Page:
Huck's ability to survive. Speaks of the character Huckleberry Finn, in Mark Twain's novel The Adventures Of Huckleberry Finn

1264 words - 5 pages . Huck'ssympathy for other human beings, adaptability, and hisshrewdness and ingenuity are among the qualities thatmakes Huck one of the great character in American fiction.BibliographySalzman, Jack and Pamela Wilkerson, ed. Major CharactersIn American Literature New York, NY 1986Simpson M., Claude, Twentieth Century Interpretations OfThe Adventures Of Huckleberry Finn, England Cliffs, NJ1968Bloom, Harold The Adventures of Huckleberry, ModernCritical Interpretations New York 1986Twain, Mark The Adventures Of Huckleberry Finn New YorkHarper and Row 1965

Similar Essays

Mark Twain's The Adventures Of Huckleberry Finn

1978 words - 8 pages Maturity In The Adventures Of Huckleberry Finn." Modern Language Quarterly 44.2 (1983): 157. Academic Search Complete. Web. 29 Apr. 2014. Lee, Jung H. "The Moral Power Of Jim: A Mencian Reading Of Huckleberry Finn." Asian Philosophy 19.2 (2009): 101-118. Academic Search Complete. Web. 30 Apr. 2014. Twain, Mark. “Adventures of Huckleberry Finn” Concise Anthology of American Literature. Ed. George McMichael, James Leonard, 7th ed. New York City: Pearson, 2011. 1187- 1365. Print Valkeakari, Tuire. "Huck, Twain, And The Freedman's Shackles: Struggling With Huckleberry Finn Today." Atlantis (0210-6124) 28.2 (2006): 29-43. Academic Search Complete. Web. 27 Apr. 2014.

The Outcast In Mark Twain's The Adventures Of Huckleberry Finn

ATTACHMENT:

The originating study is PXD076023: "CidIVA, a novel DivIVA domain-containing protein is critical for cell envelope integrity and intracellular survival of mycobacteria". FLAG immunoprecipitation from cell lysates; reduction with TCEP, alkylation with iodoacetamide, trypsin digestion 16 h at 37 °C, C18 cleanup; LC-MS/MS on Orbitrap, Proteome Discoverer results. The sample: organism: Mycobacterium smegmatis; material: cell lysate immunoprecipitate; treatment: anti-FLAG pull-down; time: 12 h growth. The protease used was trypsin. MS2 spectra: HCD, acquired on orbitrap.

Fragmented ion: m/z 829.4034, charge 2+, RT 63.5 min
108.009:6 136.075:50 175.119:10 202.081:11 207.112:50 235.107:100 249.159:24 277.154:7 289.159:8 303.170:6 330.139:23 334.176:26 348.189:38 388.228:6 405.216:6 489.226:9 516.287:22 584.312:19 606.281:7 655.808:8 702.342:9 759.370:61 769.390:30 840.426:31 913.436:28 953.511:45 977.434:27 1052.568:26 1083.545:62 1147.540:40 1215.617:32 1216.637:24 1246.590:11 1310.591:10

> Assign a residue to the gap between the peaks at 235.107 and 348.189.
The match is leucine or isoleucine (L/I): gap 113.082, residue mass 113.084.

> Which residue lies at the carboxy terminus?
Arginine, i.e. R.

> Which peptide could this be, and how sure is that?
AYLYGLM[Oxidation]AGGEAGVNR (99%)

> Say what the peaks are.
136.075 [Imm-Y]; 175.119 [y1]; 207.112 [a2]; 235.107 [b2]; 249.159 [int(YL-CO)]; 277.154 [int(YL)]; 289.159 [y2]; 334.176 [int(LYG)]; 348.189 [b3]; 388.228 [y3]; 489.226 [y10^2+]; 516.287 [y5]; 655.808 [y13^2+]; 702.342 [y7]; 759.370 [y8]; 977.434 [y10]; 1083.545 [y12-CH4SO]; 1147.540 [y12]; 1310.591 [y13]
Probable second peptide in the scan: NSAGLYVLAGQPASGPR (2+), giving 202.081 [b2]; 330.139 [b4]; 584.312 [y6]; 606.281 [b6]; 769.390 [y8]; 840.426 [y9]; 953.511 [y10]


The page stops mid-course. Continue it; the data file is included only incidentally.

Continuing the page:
647 words - 3 pages examples of this type of book is Mark Twain's novel The Adventures of Huckleberry Finn, technically a "river book" rather than a "road book". In it, as in many "road books" before and since, spending a long period of time away from society allows the protagonist to see the difference between the rules of mainstream society and the freedom of the wilderness. Through his journey, Twain illustrates the futility of living within society as contrasted to the

Women In Mark Twain's The Adventures Of Huckleberry Finn

2807 words - 11 pages in Adventures of Huck Finn," I looked at the novel with a question in mind: did Mark Twain simply apply contemporary stereotypes when creating his female characters? I put aside my bias towards the novel and considered Mary Ellen Goad's contention "that [the female characters] are merely flat and stereotypical" (Walker). My essay is not a dismissal of Walker's thesis, as I recognize her illustration of Twain's use of the "morally virtuous woman

Racism In Mark Twain's "The Adventures Of Huckleberry Finn"

654 words - 3 pages In the novel Huckleberry Finn by Mark Twain, Huck goes throughmany adventures on the Mississippi River. He escapes from Pap andsails down the Mississippi with an escaped slave named Jim. Huck goesthrough the moral conflict of how wrong it is to be helping Jim escapeto freedom. Eventually Huck decides he will help Jim and actuallysteals him from a farmer with the help of Tom Sawyer, a friend.Eventhough Huck and Jim are trying to sail to the Ohio